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I have an intro Linear Algebra assignment due tomorrow and I'm unsure of what the teacher expects. (I emailed him but he hasn't replied yet) Basically we never learned this stuff in class. It's an "extension" assignment. One of the questions is

Find the eigenvalues and eigenvectors of $A=\begin{pmatrix}3&1\\-1&2\end{pmatrix}$

I did the following:

$\det(A - \lambda I)=0$

$\lambda^2 -5\lambda + 7 = 0$

This has no real solutions. Normally, for an Linear Algebra 101 class, would this mean that there are no eigenvalues and no eigenvectors. Thanks.

P.S. It doesn't allow me to post the picture. Sorry.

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See:…, you may also want to read this:…, lastly, review: – Amzoti Dec 9 '12 at 22:51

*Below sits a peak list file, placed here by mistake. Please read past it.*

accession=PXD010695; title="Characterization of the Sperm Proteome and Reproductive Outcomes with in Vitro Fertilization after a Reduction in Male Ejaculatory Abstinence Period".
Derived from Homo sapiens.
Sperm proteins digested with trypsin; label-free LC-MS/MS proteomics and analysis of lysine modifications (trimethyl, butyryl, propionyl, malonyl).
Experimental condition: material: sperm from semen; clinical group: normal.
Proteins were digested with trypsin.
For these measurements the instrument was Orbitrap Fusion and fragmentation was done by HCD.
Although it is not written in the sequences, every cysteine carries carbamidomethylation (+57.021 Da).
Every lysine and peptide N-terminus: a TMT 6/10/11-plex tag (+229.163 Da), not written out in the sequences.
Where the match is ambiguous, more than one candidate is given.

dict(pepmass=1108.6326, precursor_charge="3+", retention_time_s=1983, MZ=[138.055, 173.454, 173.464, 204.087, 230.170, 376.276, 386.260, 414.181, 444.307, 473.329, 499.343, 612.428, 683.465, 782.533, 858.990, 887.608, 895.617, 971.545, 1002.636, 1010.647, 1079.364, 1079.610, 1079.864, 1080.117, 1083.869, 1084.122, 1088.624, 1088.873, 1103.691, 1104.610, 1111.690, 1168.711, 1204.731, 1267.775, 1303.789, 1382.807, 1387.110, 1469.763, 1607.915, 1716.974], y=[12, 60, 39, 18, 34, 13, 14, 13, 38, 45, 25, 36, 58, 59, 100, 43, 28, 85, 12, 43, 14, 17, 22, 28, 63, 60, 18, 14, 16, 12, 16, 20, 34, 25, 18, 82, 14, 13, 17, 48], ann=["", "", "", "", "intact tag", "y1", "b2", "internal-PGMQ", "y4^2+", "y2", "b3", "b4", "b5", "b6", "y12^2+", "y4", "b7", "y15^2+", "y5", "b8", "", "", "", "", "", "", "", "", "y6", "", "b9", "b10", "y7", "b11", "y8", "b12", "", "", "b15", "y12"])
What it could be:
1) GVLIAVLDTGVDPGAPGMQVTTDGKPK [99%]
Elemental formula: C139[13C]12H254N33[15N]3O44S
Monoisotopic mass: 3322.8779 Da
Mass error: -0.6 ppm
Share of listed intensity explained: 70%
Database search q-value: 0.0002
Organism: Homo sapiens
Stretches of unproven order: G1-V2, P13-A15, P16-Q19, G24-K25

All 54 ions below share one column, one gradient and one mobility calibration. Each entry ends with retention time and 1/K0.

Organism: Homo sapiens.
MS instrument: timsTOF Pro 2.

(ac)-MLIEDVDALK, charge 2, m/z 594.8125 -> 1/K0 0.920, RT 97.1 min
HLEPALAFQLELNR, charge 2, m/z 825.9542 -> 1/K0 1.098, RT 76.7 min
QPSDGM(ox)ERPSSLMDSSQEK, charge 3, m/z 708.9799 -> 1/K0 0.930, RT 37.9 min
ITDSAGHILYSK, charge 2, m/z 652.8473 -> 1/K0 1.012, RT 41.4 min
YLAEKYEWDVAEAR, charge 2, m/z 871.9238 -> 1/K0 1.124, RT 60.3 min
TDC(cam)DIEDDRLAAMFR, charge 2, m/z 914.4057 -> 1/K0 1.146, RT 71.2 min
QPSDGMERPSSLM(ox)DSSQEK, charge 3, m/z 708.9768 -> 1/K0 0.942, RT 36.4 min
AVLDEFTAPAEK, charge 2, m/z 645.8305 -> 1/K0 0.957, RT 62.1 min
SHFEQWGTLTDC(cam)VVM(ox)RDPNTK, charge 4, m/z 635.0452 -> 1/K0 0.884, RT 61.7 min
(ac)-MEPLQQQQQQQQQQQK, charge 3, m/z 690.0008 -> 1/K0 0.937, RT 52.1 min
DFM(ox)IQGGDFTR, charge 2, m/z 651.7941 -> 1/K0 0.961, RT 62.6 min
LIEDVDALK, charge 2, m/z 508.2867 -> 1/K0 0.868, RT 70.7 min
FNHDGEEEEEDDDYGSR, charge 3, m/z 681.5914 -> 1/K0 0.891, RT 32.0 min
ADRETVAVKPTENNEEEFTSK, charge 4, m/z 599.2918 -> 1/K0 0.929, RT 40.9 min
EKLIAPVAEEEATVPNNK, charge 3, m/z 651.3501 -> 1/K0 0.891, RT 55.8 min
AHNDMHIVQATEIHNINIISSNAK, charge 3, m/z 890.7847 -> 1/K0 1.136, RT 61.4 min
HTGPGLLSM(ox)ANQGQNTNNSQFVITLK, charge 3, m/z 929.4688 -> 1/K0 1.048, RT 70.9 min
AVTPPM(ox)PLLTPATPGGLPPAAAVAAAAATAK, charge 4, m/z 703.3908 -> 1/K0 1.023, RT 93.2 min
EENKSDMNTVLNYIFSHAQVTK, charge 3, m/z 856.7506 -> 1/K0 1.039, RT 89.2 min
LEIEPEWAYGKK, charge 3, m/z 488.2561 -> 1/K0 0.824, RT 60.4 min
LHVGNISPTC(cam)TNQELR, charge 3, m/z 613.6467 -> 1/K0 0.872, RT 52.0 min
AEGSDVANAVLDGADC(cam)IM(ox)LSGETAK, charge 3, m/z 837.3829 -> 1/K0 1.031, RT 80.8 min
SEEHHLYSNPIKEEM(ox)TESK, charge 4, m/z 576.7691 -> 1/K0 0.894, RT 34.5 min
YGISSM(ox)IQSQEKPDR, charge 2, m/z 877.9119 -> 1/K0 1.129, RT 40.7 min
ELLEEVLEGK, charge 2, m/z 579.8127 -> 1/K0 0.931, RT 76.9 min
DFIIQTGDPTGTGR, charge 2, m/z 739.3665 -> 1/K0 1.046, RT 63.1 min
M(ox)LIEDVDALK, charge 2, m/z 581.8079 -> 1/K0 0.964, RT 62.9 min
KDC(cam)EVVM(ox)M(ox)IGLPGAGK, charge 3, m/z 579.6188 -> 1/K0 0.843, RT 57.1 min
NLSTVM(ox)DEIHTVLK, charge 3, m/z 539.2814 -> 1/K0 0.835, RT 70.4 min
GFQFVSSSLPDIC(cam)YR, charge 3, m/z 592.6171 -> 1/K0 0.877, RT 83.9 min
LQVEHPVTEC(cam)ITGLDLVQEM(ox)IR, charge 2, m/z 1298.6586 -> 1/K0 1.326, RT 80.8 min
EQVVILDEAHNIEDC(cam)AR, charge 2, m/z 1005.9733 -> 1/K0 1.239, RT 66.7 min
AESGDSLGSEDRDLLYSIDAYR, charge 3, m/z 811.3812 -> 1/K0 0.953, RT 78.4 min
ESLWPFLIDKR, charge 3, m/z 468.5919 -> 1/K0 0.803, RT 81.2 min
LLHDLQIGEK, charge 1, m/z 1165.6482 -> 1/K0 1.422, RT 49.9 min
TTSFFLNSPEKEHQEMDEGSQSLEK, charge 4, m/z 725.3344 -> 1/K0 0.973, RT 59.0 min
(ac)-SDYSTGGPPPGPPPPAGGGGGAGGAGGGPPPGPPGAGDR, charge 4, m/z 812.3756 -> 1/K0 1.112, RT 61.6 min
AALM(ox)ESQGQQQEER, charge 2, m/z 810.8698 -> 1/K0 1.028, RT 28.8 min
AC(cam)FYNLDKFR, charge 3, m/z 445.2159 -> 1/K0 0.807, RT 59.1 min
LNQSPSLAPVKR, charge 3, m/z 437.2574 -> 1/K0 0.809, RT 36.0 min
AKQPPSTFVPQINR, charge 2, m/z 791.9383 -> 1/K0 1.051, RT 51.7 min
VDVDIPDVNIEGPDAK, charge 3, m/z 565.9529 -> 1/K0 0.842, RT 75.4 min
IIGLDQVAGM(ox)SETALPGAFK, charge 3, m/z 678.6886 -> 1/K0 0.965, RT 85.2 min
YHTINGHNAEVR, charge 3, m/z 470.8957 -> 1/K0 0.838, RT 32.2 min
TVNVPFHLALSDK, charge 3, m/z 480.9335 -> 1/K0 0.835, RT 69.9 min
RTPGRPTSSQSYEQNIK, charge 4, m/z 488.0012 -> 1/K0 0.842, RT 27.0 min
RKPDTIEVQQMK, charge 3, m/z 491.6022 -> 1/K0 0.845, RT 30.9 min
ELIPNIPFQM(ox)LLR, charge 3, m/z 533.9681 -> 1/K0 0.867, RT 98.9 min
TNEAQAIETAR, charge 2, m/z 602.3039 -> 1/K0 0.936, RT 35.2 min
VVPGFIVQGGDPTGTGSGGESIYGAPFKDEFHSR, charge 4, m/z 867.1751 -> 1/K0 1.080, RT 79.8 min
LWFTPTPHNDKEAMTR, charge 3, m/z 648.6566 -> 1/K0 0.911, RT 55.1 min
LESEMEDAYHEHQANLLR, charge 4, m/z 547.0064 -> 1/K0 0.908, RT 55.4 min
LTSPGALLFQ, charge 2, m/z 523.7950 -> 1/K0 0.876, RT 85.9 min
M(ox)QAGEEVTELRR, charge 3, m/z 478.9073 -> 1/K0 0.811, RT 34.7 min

@Amzoti That doesn't answer my question. I know we can have complex valued eigenvalues but isn't that very advanced for an Linear Algebra 101 class? – Jey Dec 9 '12 at 22:54
It sounds like he gave you an 'extension' assignment, so it may be intended to challenge you and get you to explore, question and see if you can figure it out - after all, that is the true purpose of learning, to learn to teach yourself and to hopefully be able to contribute to the domain of knowledge. – Amzoti Dec 9 '12 at 22:56
@Amzoti Thanks for the link to the pdf file. It is helpful. However I have a quick question, what does the notation:=, lambda (or "A") with a line on top, mean? Thanks. – Jey Dec 9 '12 at 23:15
The line on top is notation for taking the Complex Conjugate. Have fun! – Amzoti Dec 9 '12 at 23:20
up vote 1 down vote accepted

You allow the possibility of complex eigenvalues and eigenvectors, you treat everything exactly the same as in the real case. If the vector space you're working in is over the field $\mathbb{R}$ rather than $\mathbb{C}$ then all this means is that your matrix is not diagonalisable over $\mathbb{R}$ even though it is diagonal over $\mathbb{C}$.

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Thanks. I will try doing it and come back for help if I get suck. :) – Jey Dec 9 '12 at 22:55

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